Arizona COVID-19 cases rising: Where do we stand?

Posted at 3:44 PM, Oct 18, 2020
and last updated 2020-10-18 23:12:24-04

Like most states across the U.S., Arizona is seeing a rise in COVID-19 cases and its positive test rate ahead of a worrisome winter flu season. As of Sunday morning, there are now 231,149 confirmed cases in the state and 5,827 deaths — but those numbers alone don’t tell the entire story.

At the worst point during this pandemic so far — for Arizona, in June and July — the state was averaging more than 3,000 new cases per day. On October 1, the daily average was 480 new cases and, as of Sunday morning, nearly 800 new daily cases, according to ABC15 data analyst Garrett Archer.

“We are starting to see at least a steady pickup in that average increase,” Archer said, “In fact, only a week ago, it was about 500 [average new daily cases], so it’s rising at about a 20 percent rate right now.” For the second week, Arizona’s positive testing rate is also above 5 percent. Still, despite the increase in cases, Garrett said and state data shows hospitalizations and deaths remain relatively flat.

“We are looking at, right now, case increases that are coming from demographics that are less likely to have to be hospitalized and take up those resources,” he said.

On September 24, Governor Doug Ducey said during a news conference to expect a rise in cases as schools reopened and that he would not impose any further restrictions or closures of businesses.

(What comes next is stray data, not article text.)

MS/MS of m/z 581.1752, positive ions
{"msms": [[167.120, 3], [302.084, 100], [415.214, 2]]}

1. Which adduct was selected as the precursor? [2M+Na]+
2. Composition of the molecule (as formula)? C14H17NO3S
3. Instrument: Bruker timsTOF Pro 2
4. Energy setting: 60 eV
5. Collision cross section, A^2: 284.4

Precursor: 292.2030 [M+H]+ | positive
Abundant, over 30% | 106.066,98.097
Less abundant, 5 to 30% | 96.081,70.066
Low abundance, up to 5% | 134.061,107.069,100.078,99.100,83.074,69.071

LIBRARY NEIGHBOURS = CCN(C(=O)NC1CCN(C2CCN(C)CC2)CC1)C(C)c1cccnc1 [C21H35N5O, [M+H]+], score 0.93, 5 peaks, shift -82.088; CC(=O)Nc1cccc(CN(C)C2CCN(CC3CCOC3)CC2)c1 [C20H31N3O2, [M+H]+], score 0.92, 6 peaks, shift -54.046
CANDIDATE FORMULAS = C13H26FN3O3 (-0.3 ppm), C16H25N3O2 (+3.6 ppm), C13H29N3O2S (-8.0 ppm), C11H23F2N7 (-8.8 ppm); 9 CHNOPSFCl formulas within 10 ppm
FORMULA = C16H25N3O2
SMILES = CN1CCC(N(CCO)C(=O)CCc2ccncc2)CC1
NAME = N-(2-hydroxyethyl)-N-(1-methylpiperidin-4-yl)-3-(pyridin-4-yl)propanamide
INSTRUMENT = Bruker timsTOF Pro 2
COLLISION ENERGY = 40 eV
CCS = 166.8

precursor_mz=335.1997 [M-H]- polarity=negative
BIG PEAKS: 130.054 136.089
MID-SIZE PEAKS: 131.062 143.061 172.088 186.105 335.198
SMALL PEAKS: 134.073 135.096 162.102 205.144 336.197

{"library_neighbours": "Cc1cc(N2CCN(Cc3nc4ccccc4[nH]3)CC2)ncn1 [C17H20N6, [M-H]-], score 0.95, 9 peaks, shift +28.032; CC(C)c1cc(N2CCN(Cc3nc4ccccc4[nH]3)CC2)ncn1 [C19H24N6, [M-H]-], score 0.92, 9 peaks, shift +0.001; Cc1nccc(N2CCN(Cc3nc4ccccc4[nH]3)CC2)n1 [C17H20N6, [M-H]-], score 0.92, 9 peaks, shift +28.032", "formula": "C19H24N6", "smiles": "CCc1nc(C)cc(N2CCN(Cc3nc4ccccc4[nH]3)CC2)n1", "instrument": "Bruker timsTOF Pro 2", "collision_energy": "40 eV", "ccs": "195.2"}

“Arizona’s open,” Ducey said. “We are not going to be — due to a gradual rise in cases — be making any dramatic changes.”

Still, Arizona Public Health Association Executive Director and former Arizona Department of Health Services Director Will Humble said there are things Ducey can and should do to mitigate another potential outbreak, including imposing a statewide face-covering mandate and increased enforcement to make sure businesses are following health and safety rules.

“There’s a whole bunch of CARES Act money just sitting to be used for intervention purposes,” Humble said. “That could be used for the state to get contracts out to county health departments so there would be local folks that could follow up on these complaint investigations and do compliance and enforcement.”

Humble said he agrees with reopening schools for in-person learning because, as of now, the benefits outweigh the risk. Still, he warns if the numbers continue trending in the wrong direction the state may be left with no other option but to close them down once again.